is the only company to receive approval to use the "nano"
mark for two different products, the anti bacterial
fluorescent tube and the air purifier.

8. (SBU) However, Hank Chou, the Nanotechnology
Department Manager at TFLC, told us that his firm had
given up marketing nanotechnology products in Taiwan. He
complained that it was too difficult to convince Taiwan
consumers of the benefits of nanotechnology. Currently,
the firms nanotechnology products account for only three
to five percent of total revenue, he said. The firm as a
whole has been suffering and was recently in the news
when the Chairman and President both resigned due to
financial problems at the firm. Chou told us that TFLC
is looking for an investor to take over the company.

...and Struggling to Create New Niches
--------------------------------------

9. (SBU) When we asked NTRC's Su to suggest a company
that been successful at developing new nanotechnology
applications, she identified Novax Material and
Technology Inc. Novax had recently unveiled an emergency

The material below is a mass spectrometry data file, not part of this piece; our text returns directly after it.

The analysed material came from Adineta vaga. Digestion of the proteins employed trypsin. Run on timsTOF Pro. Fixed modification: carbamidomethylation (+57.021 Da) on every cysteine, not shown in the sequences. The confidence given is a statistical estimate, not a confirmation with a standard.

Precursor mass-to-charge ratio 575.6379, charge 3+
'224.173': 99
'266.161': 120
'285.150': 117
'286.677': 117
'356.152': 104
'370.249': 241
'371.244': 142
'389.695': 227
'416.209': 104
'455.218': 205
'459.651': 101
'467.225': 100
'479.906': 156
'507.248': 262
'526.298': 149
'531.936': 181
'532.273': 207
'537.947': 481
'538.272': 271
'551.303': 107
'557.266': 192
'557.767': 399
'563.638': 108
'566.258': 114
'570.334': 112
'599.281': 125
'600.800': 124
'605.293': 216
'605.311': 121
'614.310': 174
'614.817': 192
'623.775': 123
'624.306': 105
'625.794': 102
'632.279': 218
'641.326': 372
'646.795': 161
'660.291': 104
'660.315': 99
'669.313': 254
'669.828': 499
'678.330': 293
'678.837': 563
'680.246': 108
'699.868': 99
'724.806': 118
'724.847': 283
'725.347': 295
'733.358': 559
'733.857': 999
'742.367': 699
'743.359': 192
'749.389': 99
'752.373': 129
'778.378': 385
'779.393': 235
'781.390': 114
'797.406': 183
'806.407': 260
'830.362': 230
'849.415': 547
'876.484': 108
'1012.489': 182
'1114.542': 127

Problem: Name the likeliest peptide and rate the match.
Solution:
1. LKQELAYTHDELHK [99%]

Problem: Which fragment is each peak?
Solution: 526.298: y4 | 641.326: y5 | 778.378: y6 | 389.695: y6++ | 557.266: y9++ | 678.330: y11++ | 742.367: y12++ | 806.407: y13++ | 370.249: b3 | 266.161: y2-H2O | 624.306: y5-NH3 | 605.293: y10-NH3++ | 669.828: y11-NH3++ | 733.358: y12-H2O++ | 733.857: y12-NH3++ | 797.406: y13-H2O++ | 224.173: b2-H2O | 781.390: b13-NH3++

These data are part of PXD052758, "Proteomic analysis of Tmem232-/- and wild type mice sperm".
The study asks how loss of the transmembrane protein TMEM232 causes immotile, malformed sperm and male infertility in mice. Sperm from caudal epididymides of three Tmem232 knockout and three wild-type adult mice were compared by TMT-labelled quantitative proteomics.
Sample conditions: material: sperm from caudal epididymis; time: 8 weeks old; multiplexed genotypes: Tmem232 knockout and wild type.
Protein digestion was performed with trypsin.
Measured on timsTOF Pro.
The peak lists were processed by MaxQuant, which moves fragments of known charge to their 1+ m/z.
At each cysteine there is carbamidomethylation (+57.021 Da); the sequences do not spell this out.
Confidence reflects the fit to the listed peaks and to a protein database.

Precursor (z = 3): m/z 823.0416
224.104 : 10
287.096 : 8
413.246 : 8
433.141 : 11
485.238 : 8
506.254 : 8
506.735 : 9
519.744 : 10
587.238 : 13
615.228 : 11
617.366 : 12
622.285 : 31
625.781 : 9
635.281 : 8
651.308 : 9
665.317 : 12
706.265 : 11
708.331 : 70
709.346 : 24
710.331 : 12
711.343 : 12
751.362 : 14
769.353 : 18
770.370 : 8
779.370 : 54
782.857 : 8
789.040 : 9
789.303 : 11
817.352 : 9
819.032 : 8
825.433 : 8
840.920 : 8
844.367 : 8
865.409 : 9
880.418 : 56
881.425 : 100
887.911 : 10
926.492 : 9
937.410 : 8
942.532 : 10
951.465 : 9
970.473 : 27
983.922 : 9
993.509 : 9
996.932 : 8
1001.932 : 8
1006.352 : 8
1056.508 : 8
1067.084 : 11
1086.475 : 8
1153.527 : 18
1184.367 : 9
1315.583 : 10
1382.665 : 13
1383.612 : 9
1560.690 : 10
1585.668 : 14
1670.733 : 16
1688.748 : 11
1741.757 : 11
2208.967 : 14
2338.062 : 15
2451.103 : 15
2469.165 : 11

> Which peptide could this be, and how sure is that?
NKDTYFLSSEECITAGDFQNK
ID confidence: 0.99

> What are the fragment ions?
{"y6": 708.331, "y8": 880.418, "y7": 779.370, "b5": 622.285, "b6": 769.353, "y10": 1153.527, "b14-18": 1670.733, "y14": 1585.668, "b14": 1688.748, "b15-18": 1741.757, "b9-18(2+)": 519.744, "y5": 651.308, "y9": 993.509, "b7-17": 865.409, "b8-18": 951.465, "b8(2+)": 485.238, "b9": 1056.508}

escape fire hood that uses nano gold catalysts to convert
toxic carbon monoxide to carbon dioxide. Novax President
Nano Yang showed us a mock-up of the mask and told us the
firm would begin manufacturing in July. His target
customers are hotels, and the masks will sell for
approximately US$150 each. (Comment: Novax's escape fire
hood is significantly more expensive than similar
products on the market without nanotechnology. Its
appeal may also be limited because although the
nanotechnology eliminates carbon monoxide, it does not
remove other toxins from smoke. End comment.) Yang
hopes the firm can become profitable in the third quarter
of this year. Novax licensed the nano gold catalyst
technology from NTRC. The firm currently has only seven
employees with no research and development capacity of
its own.

Comment - "Nano" Results
------------------------

10. (SBU) The development of nanotechnology is a high
priority item on Taiwan's science and technology policy
agenda. However, official resources dedicated to its
development are small compared to the research and
development expenses of Taiwan's large high-tech firms.
Some of these companies are already pushing the
boundaries of nanotechnology with negligible assistance
from the Taiwan authorities; and they're earning big
profits in the process. Our discussions with other firms
suggest efforts to use nanotechnology to keep Taiwan
competitive in mature industries or develop new
manufacturing niches have had little success to date.
Taiwan is still in the early stages of encouraging
nanotechnology, and its investment could still pay
dividends in the future. But considering the focus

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placed on commercializing the technology, the results so
far are not impressive.
YOUNG